It looks like the weak economy has claimed yet another victim. Sixth Avenue, an electronics store chain founded in Bergen County, New Jersey, in 1984, was set to begin a liquidation sale of its inventory as early as Oct. 28. The sale follows an order by a U.S. District Court judge in Newark, New Jersey, and it comes as the chain has been assessing possible bankruptcy options.
Founded in 1984, the chain had 19 stores at its peak, but only three — all in New Jersey — remain open. According to a news report, however, one of those three, the location in Paramus, has now closed as well, since it was empty as of Oct, 26 and had a hand-written sign that read “Closed until further notice,” on the door. Some industry insiders said that the chain expanded too quickly and that its stores were too big.
In an attempt to avoid Chapter 7 and Chapter 11 bankruptcy proceedings, the firm has been pursuing a procedure known as “assignment for the benefit of creditors.” An investment firm that has previously handled corporate restructurings was chosen as the assignee. However, a U.S. District Court judge ordered the liquidation sale of all inventory after the firm defaulted on a loan for the second time in six months.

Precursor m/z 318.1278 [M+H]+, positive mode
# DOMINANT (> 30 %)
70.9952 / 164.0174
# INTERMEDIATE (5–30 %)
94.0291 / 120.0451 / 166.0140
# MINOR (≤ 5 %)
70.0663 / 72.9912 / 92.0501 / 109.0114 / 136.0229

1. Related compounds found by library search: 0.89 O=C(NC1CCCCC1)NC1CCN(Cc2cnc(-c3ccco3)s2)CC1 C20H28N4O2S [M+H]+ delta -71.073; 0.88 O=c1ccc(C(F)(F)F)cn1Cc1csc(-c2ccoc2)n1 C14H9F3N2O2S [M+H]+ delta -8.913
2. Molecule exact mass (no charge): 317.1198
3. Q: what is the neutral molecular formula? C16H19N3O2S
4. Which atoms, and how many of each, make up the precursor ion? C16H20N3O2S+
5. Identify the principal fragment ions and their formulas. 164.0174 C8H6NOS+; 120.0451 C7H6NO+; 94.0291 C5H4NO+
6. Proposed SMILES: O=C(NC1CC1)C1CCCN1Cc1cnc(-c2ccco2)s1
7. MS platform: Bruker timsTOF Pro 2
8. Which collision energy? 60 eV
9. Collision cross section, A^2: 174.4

Hopefully, the chain will be able to emerge from its current situation as a leaner, more efficient company. Although Sixth Avenue has not yet declared bankruptcy, many firms in the past have benefited from doing so. Indeed, bankruptcy offers a chance to provide debt relief to firms as they restructure their balance sheet without the threat of litigation from creditors.
Source: NorthJersey.com, “Sixth Avenue may start liquidating inventory by Friday,” Joan Verdon, Oct. 27, 2011